The ’60s Ahmann’s Office Supply—I believe that to have been its proper name—occupied a spacious Main Street storefront in St. Charles, Missouri, where I passed the beginning of my boyhood. The shop, which apparently shuttered in 1990 after fully nine decades’ operation, tripled as a tobacconist’s, a stationer’s—and a newsstand. Although I recall no humidor, the air there always wafted the heady scent of fine cigars, and sometimes, to cultivate a (minor) artistic talent of mine, my parents would gift me with an unlined pad of half-sized paper. Most often, though, I’d implore them for a treat from Ahmann’s three wire spinner racks, then bursting with comics costing all of 12 cents apiece. Title, genre, and publisher mattered not one whit. Archie? Absolutely! Hot Stuff, the Little Devil? Sure! The Amazing Spider-Man? Well, jeepers, ask a dopy question, why not? Indeed, issue after issue, Stan Lee and John Romita traumatized me: Spidey’s fighting the Shocker with a sprained left arm! How can that be? Now he’s caught a cold—that never happens to Batman! And now—omigosh, I just can’t believe this—now Peter Parker’s thrown his costume in a trash can and just walked away from it all!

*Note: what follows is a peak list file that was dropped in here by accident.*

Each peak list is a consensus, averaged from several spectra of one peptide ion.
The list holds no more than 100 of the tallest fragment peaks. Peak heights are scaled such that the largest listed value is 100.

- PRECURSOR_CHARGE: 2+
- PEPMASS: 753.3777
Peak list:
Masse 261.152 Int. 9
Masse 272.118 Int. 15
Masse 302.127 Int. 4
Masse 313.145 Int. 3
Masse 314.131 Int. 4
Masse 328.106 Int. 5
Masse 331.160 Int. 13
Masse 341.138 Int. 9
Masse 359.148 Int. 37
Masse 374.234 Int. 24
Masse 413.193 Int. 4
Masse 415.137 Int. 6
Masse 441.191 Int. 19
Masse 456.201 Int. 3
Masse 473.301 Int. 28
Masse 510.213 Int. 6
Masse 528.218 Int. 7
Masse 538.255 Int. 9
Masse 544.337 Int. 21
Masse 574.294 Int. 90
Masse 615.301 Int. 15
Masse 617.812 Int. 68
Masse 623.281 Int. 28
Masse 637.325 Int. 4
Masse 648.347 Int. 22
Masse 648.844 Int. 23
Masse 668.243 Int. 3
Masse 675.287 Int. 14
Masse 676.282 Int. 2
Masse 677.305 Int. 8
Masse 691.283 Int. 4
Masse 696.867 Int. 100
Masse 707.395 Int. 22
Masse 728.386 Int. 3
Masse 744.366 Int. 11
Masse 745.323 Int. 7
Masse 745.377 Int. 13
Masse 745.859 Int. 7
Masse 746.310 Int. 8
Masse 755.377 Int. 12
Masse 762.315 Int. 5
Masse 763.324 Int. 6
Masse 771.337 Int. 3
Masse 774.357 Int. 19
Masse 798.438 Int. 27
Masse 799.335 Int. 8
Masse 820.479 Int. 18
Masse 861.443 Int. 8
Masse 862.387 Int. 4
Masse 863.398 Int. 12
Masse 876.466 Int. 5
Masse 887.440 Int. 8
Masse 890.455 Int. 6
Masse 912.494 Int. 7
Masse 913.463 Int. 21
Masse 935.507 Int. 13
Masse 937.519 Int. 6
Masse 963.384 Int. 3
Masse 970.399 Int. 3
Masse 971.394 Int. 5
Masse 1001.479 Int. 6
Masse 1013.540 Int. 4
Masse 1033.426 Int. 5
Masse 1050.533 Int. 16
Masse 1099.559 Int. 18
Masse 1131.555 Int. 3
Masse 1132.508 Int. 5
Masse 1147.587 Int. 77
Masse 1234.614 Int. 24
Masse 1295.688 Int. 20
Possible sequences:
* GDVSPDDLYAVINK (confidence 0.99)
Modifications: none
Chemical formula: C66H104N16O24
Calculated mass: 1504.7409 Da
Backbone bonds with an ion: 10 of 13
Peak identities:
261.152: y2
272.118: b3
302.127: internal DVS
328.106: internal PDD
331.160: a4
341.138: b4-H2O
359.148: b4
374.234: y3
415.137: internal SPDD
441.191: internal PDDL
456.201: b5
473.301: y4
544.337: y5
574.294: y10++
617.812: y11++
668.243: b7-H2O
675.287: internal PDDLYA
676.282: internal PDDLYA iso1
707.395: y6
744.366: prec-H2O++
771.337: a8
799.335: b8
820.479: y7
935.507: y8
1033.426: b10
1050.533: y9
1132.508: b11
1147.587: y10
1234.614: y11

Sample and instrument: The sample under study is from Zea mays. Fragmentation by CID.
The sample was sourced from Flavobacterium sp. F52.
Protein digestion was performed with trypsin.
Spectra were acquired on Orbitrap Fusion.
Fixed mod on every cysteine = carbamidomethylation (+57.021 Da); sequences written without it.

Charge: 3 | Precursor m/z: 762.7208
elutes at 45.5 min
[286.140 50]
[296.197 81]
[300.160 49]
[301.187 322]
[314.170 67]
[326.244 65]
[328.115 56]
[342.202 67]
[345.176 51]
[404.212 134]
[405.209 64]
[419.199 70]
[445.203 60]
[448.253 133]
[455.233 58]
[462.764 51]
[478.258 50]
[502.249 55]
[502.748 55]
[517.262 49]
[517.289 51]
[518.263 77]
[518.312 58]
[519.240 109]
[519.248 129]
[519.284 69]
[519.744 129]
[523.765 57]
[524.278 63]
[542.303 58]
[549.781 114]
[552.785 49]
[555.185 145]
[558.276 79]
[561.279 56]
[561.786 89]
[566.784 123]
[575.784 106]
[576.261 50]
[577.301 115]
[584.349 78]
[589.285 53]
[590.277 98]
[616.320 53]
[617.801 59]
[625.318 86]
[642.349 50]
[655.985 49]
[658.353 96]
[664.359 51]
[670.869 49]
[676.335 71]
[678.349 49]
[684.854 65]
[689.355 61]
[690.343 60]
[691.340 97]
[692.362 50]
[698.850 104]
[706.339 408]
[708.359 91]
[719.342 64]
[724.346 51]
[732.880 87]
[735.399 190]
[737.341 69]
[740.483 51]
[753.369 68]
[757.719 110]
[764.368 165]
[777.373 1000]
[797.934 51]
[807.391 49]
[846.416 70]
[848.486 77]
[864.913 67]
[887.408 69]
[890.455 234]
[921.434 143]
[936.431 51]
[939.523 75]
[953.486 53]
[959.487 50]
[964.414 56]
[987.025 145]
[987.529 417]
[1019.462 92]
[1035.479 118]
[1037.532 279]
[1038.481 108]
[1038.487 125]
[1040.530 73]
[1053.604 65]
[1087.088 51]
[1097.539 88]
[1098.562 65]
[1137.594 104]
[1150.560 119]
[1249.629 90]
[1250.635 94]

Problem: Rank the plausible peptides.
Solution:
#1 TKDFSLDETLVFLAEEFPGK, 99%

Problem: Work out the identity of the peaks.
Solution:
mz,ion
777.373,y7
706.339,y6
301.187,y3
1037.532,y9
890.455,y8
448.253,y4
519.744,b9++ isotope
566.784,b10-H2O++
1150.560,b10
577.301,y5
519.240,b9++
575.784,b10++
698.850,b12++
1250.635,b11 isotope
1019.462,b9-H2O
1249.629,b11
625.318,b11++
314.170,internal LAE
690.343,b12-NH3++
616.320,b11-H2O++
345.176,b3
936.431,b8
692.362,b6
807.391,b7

The ’70s On Independence Day 1969, my family relocated to rural Ste. Genevieve County, Missouri, roughly 55 miles south of St. Louis. In Ste. Gen—which I’ll forever consider home—I devoted the remainder of my boyhood and my youth to perfecting my technique at foraging for four-color fun. That period preceded the birth of “direct distribution,” of course, and in such an otherwise blissfully bucolic setting, maintaining the integrity of one’s collection often demanded the wherewithal of a five-star martial strategist. By way of example, if the splendidly creaky-floored and cramped Bi-Rite in nearby Bloomsdale lacked the latest Detective Comics with Archie Goodwin and Walt Simonson’s revelatory Manhunter revival, a “please, please, please, Mom” would usually lead to the Ste. Gen IGA (customarily called, simply, Wimpy’s, after owner Wimpy Roth). Ste. Gen’s other main grocery, Koetting’s, likewise supported my jones with two or three spinner racks, at least after it moved from the town square to Point Basse Plaza midway through the decade; so, too, did two dependable local pharmacies, the Dicus and the Rexall. Farther afield, furthermore, I never failed to forage in more-or-less neighboring hamlets in other counties—Festus and Perryville, Farmington and Flat River (now d.b.a. Park Hills).